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Progressive Overload And How To Achieve It

One key principle lies at the heart of all successful strength and conditioning programmes and it’s called ‘Progressive Overload’. 

This effectively means making an improvement from one week, session or even month to the next. 

For example, let’s use the most common way of measuring strength – Weight Lifted and take a popular exercise such as the Bench Press… 

  • Week 1 = 3 Sets / 10 Reps / 2010 Tempo / 2 Min Rest / Weight @ 100kg 
  • Week 2 = 3 Sets / 10 Reps / 2010 Tempo / 2 Min Rest / Weight @ 102.5kg 
  • Week 3 = 3 Sets /10 Reps / 2010 Tempo / 2 Min Rest / Weight @ 105kg

Generally speaking in strength terms a progression of 2-5% is good benchmark, the lower end of that being more suitable with stronger individuals.

But, one thing that’s always worth considering is the other ways of measuring success. 

More weight on the bar isn’t the only way of achieving progressive overload, let’s look at other possible variables. 

1 – More Reps

  • Week 1 = 3 Sets / 10 Reps / 2010 Tempo / 2 Min Rest / Weight @ 100kg 
  • Week 2 = 3 Sets / 11 Reps / 2010 Tempo / 2 Min Rest / Weight @ 100kg 
  • Week 3 = 3 Sets / 12 Reps / 2010 Tempo / 2 Min Rest / Weight @ 100kg 

2 – More Sets

  • Week 1 = 3 Sets / 10 Reps / 2010 Tempo / 2 Min Rest / Weight @ 100kg 
  • Week 2 = 4 Sets / 10 Reps / 2010 Tempo / 2 Min Rest / Weight @ 100kg 
  • Week 3 = 5 Sets / 10 Reps / 2010 Tempo / 2 Min Rest / Weight @ 100kg

3 – Less Rest

  • Week 1 = 3 Sets / 10 Reps / 2010 Tempo / 2 Min Rest / Weight @ 100kg 
  • Week 2 = 3 Sets / 10 Reps / 2010 Tempo / 1 Min 50 Sec Rest / Weight @ 100kg 
  • Week 3 = 3 Sets / 10 Reps / 2010 Tempo / 1 Min 40 Sec Rest / Weight @ 100kg

The variables above may be particular useful if you have limited resources, by not changing the weight it doesn’t matter if your gym doesn’t have weight increments that fit your requirements. 

They’re also useful if you don’t want the hassle of working out exact weight increases session by session.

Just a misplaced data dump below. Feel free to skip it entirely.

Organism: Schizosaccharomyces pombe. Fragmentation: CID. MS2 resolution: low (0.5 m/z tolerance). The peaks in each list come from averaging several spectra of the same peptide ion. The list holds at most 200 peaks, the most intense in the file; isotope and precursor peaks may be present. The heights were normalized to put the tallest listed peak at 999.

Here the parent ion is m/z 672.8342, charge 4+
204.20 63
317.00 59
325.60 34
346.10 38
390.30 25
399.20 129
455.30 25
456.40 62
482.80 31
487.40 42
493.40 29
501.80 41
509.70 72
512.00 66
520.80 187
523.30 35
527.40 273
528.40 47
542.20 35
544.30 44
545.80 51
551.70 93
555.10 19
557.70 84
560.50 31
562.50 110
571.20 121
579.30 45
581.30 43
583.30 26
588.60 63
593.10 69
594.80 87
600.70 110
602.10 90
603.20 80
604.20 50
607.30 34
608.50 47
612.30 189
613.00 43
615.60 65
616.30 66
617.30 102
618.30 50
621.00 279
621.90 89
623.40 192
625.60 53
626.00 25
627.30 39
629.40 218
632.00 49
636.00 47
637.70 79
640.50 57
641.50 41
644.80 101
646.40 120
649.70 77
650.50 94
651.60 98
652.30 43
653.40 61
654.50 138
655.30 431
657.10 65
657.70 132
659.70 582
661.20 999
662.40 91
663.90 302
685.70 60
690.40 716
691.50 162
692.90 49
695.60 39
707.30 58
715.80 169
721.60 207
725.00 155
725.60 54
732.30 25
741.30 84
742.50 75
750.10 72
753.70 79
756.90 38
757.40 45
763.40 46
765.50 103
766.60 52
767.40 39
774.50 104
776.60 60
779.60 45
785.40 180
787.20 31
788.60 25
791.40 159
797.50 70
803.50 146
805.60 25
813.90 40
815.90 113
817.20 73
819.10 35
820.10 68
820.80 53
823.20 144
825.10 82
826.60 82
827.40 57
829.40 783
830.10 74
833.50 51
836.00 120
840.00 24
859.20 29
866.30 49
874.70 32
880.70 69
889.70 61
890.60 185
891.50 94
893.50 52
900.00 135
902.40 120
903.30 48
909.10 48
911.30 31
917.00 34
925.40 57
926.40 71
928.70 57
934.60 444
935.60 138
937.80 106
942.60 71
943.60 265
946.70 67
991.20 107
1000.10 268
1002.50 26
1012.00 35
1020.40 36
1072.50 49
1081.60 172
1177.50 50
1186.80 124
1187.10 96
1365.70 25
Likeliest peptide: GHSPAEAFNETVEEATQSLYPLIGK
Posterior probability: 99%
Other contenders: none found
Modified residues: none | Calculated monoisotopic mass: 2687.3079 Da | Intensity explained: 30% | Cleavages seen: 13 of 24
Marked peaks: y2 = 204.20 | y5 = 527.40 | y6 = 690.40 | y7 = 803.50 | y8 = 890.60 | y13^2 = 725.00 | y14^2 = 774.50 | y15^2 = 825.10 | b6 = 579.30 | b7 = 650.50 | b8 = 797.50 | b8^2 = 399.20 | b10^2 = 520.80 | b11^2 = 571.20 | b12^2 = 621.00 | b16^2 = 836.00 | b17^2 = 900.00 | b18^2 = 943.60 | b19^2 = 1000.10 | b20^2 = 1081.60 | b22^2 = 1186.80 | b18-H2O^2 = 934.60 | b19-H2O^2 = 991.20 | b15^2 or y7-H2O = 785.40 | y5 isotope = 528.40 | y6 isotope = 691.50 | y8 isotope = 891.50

Any variable would have plus points and minus points, i’ve used all of these options for both myself and my clients at varying times with success. 

A really important point to finish up with is that you will see in all scenarios that only 1 variable will change at any one time. 

This is because we, when possible need to always make sure we are measuring like-for-like as much as we can. 

Compare apples to apples as the saying goes. 

There are ways in which you can combine a couple of variables if you were using a longer timeframe that was to include pre or de-load weeks but for the sake of simplicity if you are writing your own programmes try not to get too clever for your own good. 

An example of how not to do it… 

  • Week 1 = 3 Sets / 10 Reps / 2010 Tempo / 2 Min Rest / Weight @ 100kg 
  • Week 3 = 4 Sets / 11 Reps / 2010 Tempo / 1 Min 50 Sec Rest / Weight @ 102.5kg 
  • Week 3 = 5 Sets / 12 Reps / 2010 Tempo / 1 Min 40 Sec Rest / Weight @ 105kg

The above just would not work, you’d be changing way too much in far too short a period of time. 

I know it won’t seem like a huge difference when you read it out but in this example in week 1, you’d be doing 30 reps with 100kg and a 2 min rest between sets and by week 3 you’d be doing 60 reps with 105kg and only a 1 min 40 sec rest between sets.

Anyone who has any type of reasonable strength training experience would find this impossible.

So keep it simple, play around with different options and see how you get on with trying to achieve the 2-5% improvements.

Thanks for reading, have a great day.

Craig

Do you need confidential help with your health, fitness or nutrition? I have a range of services available, with Personal Training in my Private Gym in Manchester, also at your home or workplace in the surrounding areas. For clients further afield, I provide Online Personal TrainingNutritional Consultancy & Private Fitness Holidays.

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